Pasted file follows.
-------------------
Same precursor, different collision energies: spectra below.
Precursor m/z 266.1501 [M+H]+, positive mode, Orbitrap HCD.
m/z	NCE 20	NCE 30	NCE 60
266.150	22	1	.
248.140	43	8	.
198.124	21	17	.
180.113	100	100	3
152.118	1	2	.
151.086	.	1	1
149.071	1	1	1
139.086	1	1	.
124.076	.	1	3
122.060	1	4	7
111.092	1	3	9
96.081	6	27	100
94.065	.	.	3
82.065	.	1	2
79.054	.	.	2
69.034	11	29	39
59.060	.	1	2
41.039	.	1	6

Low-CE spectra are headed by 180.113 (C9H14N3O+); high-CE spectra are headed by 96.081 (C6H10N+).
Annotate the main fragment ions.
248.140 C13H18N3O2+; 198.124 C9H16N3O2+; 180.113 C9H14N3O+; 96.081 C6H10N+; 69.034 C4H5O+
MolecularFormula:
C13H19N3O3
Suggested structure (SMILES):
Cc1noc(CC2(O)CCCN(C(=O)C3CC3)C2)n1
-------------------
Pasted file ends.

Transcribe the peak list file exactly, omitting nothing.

Same precursor, different collision energies: spectra below.
Precursor m/z 266.1501 [M+H]+, positive mode, Orbitrap HCD.
m/z	NCE 20	NCE 30	NCE 60
266.150	22	1	.
248.140	43	8	.
198.124	21	17	.
180.113	100	100	3
152.118	1	2	.
151.086	.	1	1
149.071	1	1	1
139.086	1	1	.
124.076	.	1	3
122.060	1	4	7
111.092	1	3	9
96.081	6	27	100
94.065	.	.	3
82.065	.	1	2
79.054	.	.	2
69.034	11	29	39
59.060	.	1	2
41.039	.	1	6

Low-CE spectra are headed by 180.113 (C9H14N3O+); high-CE spectra are headed by 96.081 (C6H10N+).
Annotate the main fragment ions.
248.140 C13H18N3O2+; 198.124 C9H16N3O2+; 180.113 C9H14N3O+; 96.081 C6H10N+; 69.034 C4H5O+
MolecularFormula:
C13H19N3O3
Suggested structure (SMILES):
Cc1noc(CC2(O)CCCN(C(=O)C3CC3)C2)n1